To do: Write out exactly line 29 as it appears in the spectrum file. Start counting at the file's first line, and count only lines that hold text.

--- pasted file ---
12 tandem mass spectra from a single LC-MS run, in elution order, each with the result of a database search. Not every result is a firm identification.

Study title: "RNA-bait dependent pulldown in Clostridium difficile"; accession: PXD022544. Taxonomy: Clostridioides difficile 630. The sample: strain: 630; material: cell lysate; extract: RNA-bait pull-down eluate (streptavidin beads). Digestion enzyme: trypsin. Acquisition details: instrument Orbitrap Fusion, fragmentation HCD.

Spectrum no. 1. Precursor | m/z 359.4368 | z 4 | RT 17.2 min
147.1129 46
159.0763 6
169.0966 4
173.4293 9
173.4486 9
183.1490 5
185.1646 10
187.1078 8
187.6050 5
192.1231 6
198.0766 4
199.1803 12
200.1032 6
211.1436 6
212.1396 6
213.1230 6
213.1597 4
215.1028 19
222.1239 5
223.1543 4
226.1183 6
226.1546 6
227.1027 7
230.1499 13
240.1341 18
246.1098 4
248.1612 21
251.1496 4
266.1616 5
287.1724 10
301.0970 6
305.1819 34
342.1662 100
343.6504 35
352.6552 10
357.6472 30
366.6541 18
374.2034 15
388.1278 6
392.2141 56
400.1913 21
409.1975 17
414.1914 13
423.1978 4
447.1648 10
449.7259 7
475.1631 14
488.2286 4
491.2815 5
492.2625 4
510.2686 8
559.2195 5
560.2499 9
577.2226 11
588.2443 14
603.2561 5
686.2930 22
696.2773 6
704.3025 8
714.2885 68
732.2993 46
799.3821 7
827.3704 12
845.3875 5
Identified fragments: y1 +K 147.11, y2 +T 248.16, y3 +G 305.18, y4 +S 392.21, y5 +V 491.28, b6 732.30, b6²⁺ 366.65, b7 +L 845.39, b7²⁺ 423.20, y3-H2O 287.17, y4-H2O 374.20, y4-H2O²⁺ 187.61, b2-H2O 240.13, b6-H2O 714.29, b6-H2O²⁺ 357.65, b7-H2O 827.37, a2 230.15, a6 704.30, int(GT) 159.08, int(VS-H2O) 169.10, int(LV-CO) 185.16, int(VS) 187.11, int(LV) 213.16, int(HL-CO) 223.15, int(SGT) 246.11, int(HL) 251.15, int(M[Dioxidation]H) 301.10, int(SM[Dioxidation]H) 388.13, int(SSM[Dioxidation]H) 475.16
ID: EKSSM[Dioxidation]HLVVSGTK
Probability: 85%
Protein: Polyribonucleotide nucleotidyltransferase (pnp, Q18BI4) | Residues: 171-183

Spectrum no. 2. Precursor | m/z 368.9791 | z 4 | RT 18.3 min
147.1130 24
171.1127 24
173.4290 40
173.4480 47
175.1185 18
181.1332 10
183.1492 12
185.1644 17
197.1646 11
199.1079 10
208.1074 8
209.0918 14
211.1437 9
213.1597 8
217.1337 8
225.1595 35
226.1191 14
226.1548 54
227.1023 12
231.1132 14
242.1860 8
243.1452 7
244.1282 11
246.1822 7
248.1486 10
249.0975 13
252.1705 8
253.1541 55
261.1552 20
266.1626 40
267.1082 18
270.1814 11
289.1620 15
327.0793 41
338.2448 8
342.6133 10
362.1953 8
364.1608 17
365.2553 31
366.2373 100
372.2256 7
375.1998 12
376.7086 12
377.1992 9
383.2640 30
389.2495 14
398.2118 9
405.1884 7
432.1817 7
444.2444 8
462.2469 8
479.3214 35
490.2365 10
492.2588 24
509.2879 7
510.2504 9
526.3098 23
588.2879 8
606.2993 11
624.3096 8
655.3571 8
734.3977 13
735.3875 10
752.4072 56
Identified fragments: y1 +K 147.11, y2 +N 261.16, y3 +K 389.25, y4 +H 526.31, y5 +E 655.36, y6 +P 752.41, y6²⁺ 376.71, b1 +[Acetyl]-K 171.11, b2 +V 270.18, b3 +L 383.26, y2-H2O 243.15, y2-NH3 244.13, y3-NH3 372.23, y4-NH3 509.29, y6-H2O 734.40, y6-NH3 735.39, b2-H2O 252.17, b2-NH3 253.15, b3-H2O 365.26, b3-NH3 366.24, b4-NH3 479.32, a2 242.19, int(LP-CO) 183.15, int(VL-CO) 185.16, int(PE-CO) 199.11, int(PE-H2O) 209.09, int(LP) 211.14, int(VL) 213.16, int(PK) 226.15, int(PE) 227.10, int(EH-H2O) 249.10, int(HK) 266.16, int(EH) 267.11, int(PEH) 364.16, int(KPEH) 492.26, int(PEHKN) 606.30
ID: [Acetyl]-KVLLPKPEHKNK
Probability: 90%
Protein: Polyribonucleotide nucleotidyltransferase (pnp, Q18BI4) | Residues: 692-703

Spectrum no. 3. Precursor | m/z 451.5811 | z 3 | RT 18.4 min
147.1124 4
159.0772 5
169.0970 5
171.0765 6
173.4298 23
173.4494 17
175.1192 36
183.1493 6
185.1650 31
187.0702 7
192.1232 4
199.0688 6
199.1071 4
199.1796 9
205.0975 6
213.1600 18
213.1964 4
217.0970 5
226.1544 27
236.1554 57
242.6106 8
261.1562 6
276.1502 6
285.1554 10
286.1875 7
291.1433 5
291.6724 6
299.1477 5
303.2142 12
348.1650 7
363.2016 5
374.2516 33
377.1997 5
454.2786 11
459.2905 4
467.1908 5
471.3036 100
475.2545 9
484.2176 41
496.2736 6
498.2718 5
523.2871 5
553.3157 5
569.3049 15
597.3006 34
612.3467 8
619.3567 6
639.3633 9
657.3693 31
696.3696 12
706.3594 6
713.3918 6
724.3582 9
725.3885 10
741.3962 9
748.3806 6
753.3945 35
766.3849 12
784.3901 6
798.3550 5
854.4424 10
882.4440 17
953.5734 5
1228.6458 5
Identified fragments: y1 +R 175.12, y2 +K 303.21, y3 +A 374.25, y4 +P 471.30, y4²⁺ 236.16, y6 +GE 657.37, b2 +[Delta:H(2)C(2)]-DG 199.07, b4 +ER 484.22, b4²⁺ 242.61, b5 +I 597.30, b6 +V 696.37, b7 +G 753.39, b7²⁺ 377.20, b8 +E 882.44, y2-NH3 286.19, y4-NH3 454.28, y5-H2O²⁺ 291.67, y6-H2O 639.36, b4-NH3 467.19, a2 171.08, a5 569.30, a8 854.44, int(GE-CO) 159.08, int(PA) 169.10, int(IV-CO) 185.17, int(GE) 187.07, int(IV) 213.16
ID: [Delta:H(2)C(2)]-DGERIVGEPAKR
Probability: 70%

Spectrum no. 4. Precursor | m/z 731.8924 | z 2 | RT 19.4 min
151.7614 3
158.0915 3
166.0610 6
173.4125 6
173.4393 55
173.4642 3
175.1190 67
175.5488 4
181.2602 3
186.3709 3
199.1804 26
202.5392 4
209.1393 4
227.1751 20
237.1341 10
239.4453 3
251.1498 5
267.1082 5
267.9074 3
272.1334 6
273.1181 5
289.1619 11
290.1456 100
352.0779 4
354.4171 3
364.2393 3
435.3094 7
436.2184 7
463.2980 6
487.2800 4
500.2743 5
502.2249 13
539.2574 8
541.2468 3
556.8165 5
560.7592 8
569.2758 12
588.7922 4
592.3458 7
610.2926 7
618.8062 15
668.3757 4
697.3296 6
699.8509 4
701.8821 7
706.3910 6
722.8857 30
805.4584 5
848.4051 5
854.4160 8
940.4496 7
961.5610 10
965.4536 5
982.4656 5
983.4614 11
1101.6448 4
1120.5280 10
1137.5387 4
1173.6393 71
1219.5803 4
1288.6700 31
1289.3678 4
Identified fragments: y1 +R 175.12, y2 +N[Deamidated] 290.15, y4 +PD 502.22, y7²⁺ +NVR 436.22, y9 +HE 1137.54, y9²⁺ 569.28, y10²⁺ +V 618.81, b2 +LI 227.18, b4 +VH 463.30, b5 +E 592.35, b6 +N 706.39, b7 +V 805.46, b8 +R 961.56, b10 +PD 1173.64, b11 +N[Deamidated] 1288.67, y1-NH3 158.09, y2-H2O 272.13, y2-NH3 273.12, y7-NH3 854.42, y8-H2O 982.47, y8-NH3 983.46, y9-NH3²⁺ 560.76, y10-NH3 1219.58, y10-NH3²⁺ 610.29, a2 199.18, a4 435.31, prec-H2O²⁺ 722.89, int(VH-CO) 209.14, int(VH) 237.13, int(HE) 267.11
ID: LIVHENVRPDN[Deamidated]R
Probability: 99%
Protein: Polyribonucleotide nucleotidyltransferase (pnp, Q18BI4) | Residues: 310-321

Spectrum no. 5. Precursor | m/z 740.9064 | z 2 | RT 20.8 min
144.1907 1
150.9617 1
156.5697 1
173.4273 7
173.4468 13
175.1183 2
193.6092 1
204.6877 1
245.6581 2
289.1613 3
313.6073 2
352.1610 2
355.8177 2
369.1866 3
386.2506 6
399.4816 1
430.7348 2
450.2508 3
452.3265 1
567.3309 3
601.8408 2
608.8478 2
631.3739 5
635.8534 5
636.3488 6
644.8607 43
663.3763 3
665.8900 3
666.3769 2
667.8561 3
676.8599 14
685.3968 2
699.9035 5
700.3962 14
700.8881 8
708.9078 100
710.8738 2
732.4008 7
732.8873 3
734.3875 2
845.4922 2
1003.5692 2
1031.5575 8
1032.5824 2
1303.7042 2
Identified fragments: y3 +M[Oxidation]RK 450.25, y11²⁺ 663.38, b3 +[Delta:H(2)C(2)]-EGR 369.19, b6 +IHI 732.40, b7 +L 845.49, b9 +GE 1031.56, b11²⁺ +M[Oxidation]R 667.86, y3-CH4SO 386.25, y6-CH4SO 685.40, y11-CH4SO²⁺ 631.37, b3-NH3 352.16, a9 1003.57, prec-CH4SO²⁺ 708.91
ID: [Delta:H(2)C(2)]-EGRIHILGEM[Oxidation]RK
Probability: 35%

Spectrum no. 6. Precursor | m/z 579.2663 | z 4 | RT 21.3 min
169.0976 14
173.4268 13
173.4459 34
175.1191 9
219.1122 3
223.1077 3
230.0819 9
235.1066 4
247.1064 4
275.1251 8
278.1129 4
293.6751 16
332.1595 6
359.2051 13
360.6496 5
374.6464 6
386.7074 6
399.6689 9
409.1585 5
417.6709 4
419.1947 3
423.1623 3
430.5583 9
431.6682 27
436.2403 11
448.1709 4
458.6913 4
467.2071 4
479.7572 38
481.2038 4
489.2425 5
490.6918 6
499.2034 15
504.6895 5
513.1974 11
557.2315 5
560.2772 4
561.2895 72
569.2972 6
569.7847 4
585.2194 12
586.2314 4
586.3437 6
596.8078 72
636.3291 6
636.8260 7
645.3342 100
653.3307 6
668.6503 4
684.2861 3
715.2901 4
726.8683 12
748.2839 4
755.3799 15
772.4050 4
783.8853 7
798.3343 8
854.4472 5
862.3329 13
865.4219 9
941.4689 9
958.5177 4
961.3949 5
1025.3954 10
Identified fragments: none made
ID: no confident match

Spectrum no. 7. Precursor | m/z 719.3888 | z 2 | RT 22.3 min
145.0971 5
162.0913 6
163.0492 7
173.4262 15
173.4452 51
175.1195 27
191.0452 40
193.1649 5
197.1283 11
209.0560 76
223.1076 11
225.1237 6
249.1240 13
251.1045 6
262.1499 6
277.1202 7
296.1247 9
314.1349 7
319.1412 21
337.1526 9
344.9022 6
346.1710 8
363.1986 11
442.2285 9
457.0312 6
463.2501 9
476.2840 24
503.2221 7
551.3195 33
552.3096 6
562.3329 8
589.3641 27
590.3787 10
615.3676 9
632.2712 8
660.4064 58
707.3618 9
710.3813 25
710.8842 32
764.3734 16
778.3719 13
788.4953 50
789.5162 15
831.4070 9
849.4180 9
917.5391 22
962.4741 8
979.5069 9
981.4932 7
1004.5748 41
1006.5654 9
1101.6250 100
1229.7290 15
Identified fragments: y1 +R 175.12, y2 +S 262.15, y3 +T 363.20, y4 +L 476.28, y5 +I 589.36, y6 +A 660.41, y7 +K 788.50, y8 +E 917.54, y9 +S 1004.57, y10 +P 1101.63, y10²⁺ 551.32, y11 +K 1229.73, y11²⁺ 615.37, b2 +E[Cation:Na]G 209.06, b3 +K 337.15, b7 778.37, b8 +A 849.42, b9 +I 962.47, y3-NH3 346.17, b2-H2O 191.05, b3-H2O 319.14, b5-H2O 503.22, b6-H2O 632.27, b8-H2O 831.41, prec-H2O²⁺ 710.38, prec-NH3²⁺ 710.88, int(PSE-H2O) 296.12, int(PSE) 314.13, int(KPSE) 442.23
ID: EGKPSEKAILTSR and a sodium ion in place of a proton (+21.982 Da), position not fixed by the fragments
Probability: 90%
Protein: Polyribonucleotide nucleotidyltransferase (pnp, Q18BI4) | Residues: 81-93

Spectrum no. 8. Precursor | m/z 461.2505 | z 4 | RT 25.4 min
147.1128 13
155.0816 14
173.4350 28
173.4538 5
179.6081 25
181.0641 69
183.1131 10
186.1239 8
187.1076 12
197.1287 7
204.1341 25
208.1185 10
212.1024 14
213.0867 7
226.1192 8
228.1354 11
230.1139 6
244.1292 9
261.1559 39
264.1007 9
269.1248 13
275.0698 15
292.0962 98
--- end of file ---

246.1098 4